Girls … represents a very privileged existence – one where young women’s New York lifestyles can be subsidized by their parents, where these young women can think about art and unpaid internships and finding themselves and writing memoirs at twenty-four. Many people are privileged, and again, it’s easy to resent that because the level of privilege expressed in the show reminds us that sometimes, success really starts with where you come from. Girls is a fine example of someone writing what she knows and the painful limitations of doing so.

 

In my efforts to give Dunham the benefit of the doubt, I sought out her feature film Tiny Furniture.  Although it predates Girls, I was disappointed by the sense of repetition: here we were, back in a New York loft, pondering the post-college stumblings of twenty-something women. Dunham’s Girls co-star Jemima Kirke reprises her role as professional scrounger and vision of expensive bohemian chic.

However, after perusing her memoir, Not That Kind of Girl: A young woman tells you what she’s ‘learned’, I was ready to concede that the limitations of Dunham writing only about what she knows are indeed painful. ‘I had a lucky little girlhood,’ she says. ‘It wasn’t always easy to live inside my brain, but I had a family that loved me, and we didn’t have to worry about much except what gallery to go to on Sunday and whether or not my child psychologist was helping with my sleep issues. Only when I got to college did it dawn on me that maybe my upbringing hadn’t been very “real”’. A dorm mate there referred to her as Little Lena from Soho and the comment, she says, nagged at her: ‘What was it that I couldn’t understand and how could I understand it, short of moving to a war-torn nation? I couldn’t escape the feeling that I had experiences to gain, things to learn.’

Like Caitlin Moran’s popular How to Be a Woman, Dunham’s tone aims for quirky and loveably insecure, but where Moran has a hilarious turn of phrase, Dunham’s telling of her neurotic childhood comes across as dry and unfunny. A full third of the book is given over to assorted romantic attachments and moments of sexual awkwardness taken from Dunham’s ‘intimacy database’. Perhaps the only thing that is genuinely refreshing about Dunham’s memoir is that she is unashamedly self-obsessed. As you turn the pages, it becomes clear that the inspiration for Girls’ central character is purely autobiographical. Hannah and Dunham are cut from the same privileged cloth: each the daughter of two middle-class professionals, negotiating romance, friendship, jobs, as well as her own insecurities, in The City of Dreams.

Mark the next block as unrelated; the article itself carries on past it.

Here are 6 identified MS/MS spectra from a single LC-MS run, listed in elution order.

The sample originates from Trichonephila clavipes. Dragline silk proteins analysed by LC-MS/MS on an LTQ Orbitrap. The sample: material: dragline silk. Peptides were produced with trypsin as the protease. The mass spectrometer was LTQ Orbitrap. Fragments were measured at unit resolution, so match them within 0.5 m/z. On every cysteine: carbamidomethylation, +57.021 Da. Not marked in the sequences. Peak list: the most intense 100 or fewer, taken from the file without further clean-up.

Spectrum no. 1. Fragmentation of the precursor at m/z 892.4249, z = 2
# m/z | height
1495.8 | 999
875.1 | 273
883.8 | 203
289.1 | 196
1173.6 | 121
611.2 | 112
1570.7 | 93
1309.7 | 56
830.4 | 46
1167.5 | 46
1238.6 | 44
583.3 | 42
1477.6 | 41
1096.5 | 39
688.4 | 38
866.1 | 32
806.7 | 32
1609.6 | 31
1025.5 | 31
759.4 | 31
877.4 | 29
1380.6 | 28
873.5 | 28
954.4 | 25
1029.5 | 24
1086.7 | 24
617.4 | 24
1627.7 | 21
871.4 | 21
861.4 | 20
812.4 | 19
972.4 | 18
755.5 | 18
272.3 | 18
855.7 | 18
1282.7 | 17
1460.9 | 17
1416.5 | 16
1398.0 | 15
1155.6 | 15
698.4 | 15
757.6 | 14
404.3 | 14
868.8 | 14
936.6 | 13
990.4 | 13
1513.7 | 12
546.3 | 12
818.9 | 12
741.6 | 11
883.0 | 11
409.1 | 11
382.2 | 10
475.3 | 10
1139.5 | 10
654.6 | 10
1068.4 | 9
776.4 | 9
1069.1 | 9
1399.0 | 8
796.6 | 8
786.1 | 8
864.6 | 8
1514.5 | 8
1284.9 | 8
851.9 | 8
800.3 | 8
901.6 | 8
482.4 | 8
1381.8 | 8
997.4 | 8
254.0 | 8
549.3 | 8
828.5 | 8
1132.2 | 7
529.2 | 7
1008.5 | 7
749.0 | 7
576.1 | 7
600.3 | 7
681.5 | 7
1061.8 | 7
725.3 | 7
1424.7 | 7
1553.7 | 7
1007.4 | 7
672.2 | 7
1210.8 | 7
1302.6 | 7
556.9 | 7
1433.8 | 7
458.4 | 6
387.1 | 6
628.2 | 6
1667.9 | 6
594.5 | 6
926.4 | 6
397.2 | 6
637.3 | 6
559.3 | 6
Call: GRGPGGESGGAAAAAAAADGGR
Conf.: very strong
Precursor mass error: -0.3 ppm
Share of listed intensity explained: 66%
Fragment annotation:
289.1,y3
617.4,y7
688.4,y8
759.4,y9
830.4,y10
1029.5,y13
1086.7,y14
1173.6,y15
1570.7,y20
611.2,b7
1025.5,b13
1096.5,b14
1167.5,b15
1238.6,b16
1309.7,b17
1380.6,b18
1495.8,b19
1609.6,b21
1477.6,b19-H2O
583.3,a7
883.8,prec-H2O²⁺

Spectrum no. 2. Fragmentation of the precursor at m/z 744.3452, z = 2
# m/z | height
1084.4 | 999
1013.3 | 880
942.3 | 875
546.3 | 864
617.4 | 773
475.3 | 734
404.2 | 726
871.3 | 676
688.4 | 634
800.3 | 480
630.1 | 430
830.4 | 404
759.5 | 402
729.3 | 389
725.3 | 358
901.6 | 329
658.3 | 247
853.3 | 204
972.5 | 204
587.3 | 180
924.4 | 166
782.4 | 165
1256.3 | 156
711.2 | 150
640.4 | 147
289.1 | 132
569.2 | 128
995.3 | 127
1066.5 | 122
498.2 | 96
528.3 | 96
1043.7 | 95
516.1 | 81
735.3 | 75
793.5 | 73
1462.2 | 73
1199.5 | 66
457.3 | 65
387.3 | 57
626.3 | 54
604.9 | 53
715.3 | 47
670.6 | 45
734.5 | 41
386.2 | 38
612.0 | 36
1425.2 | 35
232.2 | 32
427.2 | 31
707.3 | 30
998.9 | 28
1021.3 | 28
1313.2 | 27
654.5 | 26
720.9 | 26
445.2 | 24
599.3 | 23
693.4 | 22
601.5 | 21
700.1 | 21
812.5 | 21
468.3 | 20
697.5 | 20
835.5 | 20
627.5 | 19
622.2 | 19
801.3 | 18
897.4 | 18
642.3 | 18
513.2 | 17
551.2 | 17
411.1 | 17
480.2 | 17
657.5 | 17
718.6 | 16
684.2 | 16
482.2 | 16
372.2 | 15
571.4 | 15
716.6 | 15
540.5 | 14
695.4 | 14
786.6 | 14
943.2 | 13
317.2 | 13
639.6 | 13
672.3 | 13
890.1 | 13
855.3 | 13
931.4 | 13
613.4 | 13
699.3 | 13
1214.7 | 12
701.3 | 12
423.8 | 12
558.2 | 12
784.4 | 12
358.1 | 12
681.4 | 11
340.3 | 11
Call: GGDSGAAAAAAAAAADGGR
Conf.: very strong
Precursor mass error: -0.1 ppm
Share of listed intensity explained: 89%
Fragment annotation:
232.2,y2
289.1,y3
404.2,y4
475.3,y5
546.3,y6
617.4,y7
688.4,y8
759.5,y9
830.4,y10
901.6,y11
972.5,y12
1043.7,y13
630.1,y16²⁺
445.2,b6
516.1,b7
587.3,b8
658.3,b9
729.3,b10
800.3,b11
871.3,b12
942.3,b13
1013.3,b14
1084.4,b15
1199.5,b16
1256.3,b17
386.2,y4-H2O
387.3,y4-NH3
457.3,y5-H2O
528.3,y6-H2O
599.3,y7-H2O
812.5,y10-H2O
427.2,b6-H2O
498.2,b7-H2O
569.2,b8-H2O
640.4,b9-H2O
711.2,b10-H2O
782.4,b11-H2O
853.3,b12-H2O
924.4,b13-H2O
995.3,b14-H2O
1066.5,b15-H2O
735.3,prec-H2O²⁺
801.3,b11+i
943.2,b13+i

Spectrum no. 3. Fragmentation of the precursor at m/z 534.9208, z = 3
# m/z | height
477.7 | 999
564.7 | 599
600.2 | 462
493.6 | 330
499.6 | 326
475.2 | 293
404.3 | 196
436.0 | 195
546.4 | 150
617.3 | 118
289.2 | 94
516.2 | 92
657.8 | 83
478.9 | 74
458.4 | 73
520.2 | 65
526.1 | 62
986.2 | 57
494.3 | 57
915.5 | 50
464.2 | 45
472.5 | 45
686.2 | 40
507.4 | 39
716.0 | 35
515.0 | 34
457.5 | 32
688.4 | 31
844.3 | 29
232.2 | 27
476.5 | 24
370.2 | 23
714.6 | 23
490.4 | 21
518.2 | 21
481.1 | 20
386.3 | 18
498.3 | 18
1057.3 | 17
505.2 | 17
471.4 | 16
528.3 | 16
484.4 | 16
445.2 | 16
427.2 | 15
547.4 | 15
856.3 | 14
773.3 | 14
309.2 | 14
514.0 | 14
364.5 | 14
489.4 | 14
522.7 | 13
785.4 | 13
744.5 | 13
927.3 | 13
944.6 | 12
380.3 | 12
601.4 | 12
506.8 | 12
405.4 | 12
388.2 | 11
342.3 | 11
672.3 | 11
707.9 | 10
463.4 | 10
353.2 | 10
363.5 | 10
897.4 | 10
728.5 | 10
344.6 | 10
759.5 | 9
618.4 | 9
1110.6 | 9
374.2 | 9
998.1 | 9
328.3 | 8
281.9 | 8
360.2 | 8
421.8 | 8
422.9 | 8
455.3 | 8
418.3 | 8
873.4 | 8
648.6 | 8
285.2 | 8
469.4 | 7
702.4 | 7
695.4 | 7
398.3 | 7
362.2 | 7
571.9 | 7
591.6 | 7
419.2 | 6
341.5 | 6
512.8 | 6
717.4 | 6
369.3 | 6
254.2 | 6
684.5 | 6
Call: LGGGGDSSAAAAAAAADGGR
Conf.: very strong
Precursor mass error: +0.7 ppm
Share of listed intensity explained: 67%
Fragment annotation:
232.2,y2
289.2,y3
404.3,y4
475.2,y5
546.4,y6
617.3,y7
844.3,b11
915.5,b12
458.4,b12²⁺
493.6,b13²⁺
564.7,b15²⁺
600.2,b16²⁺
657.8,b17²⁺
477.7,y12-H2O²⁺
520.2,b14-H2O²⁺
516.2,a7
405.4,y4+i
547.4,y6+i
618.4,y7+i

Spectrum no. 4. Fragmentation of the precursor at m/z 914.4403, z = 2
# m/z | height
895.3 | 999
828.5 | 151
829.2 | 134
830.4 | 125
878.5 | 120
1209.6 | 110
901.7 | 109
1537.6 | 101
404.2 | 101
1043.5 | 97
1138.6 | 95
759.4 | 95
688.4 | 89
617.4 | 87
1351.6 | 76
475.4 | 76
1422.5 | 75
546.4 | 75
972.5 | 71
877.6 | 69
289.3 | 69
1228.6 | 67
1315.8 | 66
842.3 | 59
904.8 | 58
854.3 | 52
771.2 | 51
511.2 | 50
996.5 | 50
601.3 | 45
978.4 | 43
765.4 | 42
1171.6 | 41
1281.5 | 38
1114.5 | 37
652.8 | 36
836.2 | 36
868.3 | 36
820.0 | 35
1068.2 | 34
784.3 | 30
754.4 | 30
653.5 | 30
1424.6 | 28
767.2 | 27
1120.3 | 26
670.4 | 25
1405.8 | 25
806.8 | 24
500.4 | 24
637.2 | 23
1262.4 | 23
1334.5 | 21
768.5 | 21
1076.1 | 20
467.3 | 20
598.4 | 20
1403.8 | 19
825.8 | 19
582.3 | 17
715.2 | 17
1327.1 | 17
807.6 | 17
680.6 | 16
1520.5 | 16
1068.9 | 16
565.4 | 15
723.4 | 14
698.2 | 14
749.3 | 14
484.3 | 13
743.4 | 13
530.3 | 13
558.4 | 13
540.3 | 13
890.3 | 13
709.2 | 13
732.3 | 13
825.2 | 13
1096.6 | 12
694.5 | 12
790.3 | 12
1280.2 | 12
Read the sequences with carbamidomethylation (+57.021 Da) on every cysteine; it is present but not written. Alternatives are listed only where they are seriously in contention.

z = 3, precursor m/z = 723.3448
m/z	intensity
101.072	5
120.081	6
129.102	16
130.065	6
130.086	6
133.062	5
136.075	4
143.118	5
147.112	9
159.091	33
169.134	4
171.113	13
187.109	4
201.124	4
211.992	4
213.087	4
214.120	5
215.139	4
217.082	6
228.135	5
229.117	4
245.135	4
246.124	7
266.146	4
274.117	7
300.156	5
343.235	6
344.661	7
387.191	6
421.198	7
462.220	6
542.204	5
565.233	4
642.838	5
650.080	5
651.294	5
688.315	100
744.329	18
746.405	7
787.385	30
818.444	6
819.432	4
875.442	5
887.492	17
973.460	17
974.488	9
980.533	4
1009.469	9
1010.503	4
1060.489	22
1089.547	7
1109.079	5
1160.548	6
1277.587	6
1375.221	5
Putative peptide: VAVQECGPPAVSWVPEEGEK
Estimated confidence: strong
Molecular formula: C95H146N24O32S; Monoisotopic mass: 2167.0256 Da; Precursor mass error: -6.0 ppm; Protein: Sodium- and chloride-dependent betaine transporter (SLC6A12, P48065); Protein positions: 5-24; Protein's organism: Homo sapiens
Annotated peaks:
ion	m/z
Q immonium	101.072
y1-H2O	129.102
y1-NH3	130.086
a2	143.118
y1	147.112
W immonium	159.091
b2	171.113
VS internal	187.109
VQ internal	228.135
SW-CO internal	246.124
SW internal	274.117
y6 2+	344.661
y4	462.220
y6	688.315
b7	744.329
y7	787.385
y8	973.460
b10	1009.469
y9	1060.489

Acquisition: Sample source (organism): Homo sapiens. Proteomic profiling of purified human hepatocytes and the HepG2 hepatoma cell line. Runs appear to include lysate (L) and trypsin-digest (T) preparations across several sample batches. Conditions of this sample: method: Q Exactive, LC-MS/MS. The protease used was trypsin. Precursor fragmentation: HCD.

Hadley Freeman, writing in The Guardian, situates Dunham within the emerging genre of ‘clit lit’:

Some commentators have argued that clit lit is helpful to teenage girls because it teaches them that bad sex is par for the course. But the other side of the coin is that this genre suggests the only truly interesting thing about a woman is her most intimate personal life. Certainly, Dunham sees her self-exposure as a benevolent feminist act: ‘There is nothing gutsier to me than a person announcing that their story is one that deserves to be told, especially if that person is a woman,’ she writes. But saying a story deserves to be told doesn’t mean that it inherently does.

Dunham claims she wrote the book because: ‘If I could take what I’ve learned and make one menial job easier for you, or prevent you from having the kind of sex where you feel you must keep your sneakers on in case you want to run away during the act, then every misstep of mine was worthwhile.’ It is in this spirit that she offers advice on such relevant topics as how to look comfortable going nude on national television: ‘people are always curious, so I’m going to tell you what it’s like to lie in bed in a room full of onlookers and simulate intercourse with someone you may or may not know … It’s fucking weird.’